Sapientia: Ability to think and act using knowledge, experience, understanding, common sense and perception, in particular in a mature and useful manner.

The concept of Sapientia (or Wisdom), in my opinion, is in an accelerated process of evolution. If we understand it as what we expect people to have to be able to think and act, additional skills – or competences – are called for by today’s society’s standards. Knowledge, as we have understood it in my generation, has been surpassed by Google and tools such as Wikipedia. When we want to know something, we directly head to the Internet. This happens for many reasons. The main one I think is that things change very quickly, and if we want to have up-to-date information on a certain topic, the best option is to look for it online. But that also means that what we have learned in our student years hardly serves us at all. More and more we say that knowledge has been trivialized because such net consultations can be done by anyone from anywhere, and thus specific information – which was traditionally associated with knowledge – has a relative value.

In an article written by Ramón Oliver (published in El País – 30th of March 2018), the author asked Francisco Ruiz Antón, the director of Public Policies of Google Spain, on the criteria in selection processes. His reply presented a very interesting scenario: “Issues such as emotional intelligence, empathy, communication, leadership, teamwork, adaptability, creativity or conflict management are now more important in the selection process than the knowledge of a subject or technology. If a candidate has these basic skills, the rest can always be learned. “

In the same article Oliver highlighted that the Massachusetts Institute of Technology (MIT) dedicates around 25% of the teaching hours of its programmes to disciplines such as literature, languages, music or history, and points out the resurgence of humanitarian careers in the recent years.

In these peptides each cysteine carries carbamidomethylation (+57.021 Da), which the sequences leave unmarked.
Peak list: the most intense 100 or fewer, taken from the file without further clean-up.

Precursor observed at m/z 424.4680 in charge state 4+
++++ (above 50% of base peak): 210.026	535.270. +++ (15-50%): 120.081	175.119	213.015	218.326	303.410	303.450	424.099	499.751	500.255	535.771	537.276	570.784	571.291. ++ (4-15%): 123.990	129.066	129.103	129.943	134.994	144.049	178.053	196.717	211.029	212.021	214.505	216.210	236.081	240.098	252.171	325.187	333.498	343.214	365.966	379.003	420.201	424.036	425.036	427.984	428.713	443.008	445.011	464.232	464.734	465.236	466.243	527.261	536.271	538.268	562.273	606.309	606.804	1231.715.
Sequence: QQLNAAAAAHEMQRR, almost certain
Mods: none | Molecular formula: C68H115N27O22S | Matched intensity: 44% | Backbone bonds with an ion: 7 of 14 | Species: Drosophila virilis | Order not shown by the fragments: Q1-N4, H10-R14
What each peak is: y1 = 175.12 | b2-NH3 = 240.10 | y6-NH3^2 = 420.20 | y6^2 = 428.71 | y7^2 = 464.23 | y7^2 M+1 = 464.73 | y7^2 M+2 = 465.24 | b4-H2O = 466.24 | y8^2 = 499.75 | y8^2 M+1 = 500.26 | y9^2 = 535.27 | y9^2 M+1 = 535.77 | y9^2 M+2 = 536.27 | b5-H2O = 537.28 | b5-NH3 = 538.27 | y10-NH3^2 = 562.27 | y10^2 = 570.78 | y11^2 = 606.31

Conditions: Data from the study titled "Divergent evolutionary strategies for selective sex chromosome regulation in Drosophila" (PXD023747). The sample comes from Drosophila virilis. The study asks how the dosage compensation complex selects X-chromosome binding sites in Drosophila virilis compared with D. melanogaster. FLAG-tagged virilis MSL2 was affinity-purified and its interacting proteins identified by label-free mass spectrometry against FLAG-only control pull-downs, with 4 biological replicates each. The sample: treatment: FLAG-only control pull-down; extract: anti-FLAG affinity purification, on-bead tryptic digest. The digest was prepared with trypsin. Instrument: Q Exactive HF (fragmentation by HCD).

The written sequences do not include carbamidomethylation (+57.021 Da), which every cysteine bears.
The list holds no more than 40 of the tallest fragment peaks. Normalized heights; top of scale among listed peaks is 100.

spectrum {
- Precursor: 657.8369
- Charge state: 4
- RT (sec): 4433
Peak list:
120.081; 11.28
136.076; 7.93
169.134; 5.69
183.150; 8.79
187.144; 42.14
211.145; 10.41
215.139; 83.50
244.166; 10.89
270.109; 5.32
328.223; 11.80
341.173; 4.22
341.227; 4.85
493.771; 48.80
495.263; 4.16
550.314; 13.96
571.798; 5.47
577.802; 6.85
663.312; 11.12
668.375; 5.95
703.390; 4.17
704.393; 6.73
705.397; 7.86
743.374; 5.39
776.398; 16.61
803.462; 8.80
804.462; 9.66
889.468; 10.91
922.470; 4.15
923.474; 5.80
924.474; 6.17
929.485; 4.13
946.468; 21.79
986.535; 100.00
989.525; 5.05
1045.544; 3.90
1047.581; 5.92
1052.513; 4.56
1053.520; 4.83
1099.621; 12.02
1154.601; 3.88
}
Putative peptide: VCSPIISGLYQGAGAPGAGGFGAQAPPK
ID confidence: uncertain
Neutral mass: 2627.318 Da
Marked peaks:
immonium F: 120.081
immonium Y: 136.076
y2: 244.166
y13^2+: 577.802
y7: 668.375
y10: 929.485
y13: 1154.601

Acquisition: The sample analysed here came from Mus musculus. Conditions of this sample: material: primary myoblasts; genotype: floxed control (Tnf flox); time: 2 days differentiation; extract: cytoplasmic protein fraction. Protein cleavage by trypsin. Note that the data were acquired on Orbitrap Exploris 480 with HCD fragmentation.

Transferring these ideas to the world of training centres, the question we must ask ourselves is whether traditional formats are useful for the present time and how they should evolve to adapt to this new reality.

On the one hand, we welcome new generations who were brought up with the PlayStation, marking a tendency to gamify – or turn into a game – training. We need to look for techniques that can grasp and maintain attention by controlling time, space, rewards, chance and the development of certain skills.

From the combination of online knowledge and gamification, great advances have emerged in the design and development of simulators and virtual realities. We can now perform almost any practice – or experience as an element of wisdom – through simulators that are increasingly similar to reality.

One more step towards that experience is to move training into the real world. This is what we do at the Escola, and I believe that if possible, it should still the best teaching option; complementing the theoretical sessions with the use of simulators as preparation.

We are left with the big issues that Francisco Ruiz Antón pointed out: teamwork, leadership, conflict resolution … and virtue. These create people capable of doing good things for society.

At the inauguration of the Aula dels Estels (Classroom of the Stars) we invited four prestigious speakers to talk about these issues to other teachers of training centers that participate in our training programmes. At the end of our event, several heads of institutes approached the speakers to ask them to go to their centers to talk with the other teachers, as well as with the students.

The road ahead is clear. All we need to do is walk it together.

Eduard Rodés


Escola Europea – Intermodal Transport